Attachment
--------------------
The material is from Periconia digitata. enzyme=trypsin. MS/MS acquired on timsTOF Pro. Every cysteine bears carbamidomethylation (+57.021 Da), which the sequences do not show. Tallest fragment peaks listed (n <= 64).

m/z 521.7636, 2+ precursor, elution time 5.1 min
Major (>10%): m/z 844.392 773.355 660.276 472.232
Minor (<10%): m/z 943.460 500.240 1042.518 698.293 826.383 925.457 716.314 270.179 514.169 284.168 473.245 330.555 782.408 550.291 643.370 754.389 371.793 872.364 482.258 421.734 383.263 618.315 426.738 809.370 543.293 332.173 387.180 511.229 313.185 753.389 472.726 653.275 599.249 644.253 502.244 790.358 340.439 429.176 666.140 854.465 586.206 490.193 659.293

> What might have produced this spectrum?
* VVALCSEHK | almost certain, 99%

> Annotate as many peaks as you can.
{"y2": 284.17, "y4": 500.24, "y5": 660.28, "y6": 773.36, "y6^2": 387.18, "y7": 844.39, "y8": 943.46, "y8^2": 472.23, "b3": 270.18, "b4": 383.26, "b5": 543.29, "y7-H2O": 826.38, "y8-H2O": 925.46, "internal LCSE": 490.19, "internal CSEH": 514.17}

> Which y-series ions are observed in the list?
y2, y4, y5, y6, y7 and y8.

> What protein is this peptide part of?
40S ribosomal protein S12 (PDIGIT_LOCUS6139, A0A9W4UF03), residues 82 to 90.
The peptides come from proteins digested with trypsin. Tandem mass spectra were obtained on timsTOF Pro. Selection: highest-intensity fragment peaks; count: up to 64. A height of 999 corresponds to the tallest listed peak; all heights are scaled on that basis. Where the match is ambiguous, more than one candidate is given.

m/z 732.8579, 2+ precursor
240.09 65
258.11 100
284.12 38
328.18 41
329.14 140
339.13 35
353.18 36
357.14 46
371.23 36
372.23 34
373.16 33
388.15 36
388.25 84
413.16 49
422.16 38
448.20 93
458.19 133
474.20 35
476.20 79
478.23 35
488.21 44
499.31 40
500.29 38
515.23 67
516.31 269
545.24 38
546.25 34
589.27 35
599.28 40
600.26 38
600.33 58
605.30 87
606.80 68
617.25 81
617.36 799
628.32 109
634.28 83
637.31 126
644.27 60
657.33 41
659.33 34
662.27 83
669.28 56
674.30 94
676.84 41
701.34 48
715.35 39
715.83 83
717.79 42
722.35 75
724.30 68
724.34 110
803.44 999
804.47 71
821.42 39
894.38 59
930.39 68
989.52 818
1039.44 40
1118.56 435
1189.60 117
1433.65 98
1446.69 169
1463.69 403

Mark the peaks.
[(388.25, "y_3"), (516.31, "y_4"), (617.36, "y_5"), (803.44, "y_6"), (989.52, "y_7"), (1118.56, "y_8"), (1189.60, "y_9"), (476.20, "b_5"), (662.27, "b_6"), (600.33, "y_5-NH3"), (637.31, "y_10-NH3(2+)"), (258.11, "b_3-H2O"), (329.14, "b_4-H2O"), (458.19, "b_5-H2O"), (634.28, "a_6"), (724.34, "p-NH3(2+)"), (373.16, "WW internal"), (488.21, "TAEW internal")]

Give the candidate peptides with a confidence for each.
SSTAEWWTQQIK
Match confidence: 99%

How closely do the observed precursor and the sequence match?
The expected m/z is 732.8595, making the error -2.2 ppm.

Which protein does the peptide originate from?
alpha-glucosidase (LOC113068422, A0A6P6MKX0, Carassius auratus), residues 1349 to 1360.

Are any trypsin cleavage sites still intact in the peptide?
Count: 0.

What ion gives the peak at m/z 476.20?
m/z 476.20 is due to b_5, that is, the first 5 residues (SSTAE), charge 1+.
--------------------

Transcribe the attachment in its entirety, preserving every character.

The material is from Periconia digitata. enzyme=trypsin. MS/MS acquired on timsTOF Pro. Every cysteine bears carbamidomethylation (+57.021 Da), which the sequences do not show. Tallest fragment peaks listed (n <= 64).

m/z 521.7636, 2+ precursor, elution time 5.1 min
Major (>10%): m/z 844.392 773.355 660.276 472.232
Minor (<10%): m/z 943.460 500.240 1042.518 698.293 826.383 925.457 716.314 270.179 514.169 284.168 473.245 330.555 782.408 550.291 643.370 754.389 371.793 872.364 482.258 421.734 383.263 618.315 426.738 809.370 543.293 332.173 387.180 511.229 313.185 753.389 472.726 653.275 599.249 644.253 502.244 790.358 340.439 429.176 666.140 854.465 586.206 490.193 659.293

> What might have produced this spectrum?
* VVALCSEHK | almost certain, 99%

> Annotate as many peaks as you can.
{"y2": 284.17, "y4": 500.24, "y5": 660.28, "y6": 773.36, "y6^2": 387.18, "y7": 844.39, "y8": 943.46, "y8^2": 472.23, "b3": 270.18, "b4": 383.26, "b5": 543.29, "y7-H2O": 826.38, "y8-H2O": 925.46, "internal LCSE": 490.19, "internal CSEH": 514.17}

> Which y-series ions are observed in the list?
y2, y4, y5, y6, y7 and y8.

> What protein is this peptide part of?
40S ribosomal protein S12 (PDIGIT_LOCUS6139, A0A9W4UF03), residues 82 to 90.
The peptides come from proteins digested with trypsin. Tandem mass spectra were obtained on timsTOF Pro. Selection: highest-intensity fragment peaks; count: up to 64. A height of 999 corresponds to the tallest listed peak; all heights are scaled on that basis. Where the match is ambiguous, more than one candidate is given.

m/z 732.8579, 2+ precursor
240.09 65
258.11 100
284.12 38
328.18 41
329.14 140
339.13 35
353.18 36
357.14 46
371.23 36
372.23 34
373.16 33
388.15 36
388.25 84
413.16 49
422.16 38
448.20 93
458.19 133
474.20 35
476.20 79
478.23 35
488.21 44
499.31 40
500.29 38
515.23 67
516.31 269
545.24 38
546.25 34
589.27 35
599.28 40
600.26 38
600.33 58
605.30 87
606.80 68
617.25 81
617.36 799
628.32 109
634.28 83
637.31 126
644.27 60
657.33 41
659.33 34
662.27 83
669.28 56
674.30 94
676.84 41
701.34 48
715.35 39
715.83 83
717.79 42
722.35 75
724.30 68
724.34 110
803.44 999
804.47 71
821.42 39
894.38 59
930.39 68
989.52 818
1039.44 40
1118.56 435
1189.60 117
1433.65 98
1446.69 169
1463.69 403

Mark the peaks.
[(388.25, "y_3"), (516.31, "y_4"), (617.36, "y_5"), (803.44, "y_6"), (989.52, "y_7"), (1118.56, "y_8"), (1189.60, "y_9"), (476.20, "b_5"), (662.27, "b_6"), (600.33, "y_5-NH3"), (637.31, "y_10-NH3(2+)"), (258.11, "b_3-H2O"), (329.14, "b_4-H2O"), (458.19, "b_5-H2O"), (634.28, "a_6"), (724.34, "p-NH3(2+)"), (373.16, "WW internal"), (488.21, "TAEW internal")]

Give the candidate peptides with a confidence for each.
SSTAEWWTQQIK
Match confidence: 99%

How closely do the observed precursor and the sequence match?
The expected m/z is 732.8595, making the error -2.2 ppm.

Which protein does the peptide originate from?
alpha-glucosidase (LOC113068422, A0A6P6MKX0, Carassius auratus), residues 1349 to 1360.

Are any trypsin cleavage sites still intact in the peptide?
Count: 0.

What ion gives the peak at m/z 476.20?
m/z 476.20 is due to b_5, that is, the first 5 residues (SSTAE), charge 1+.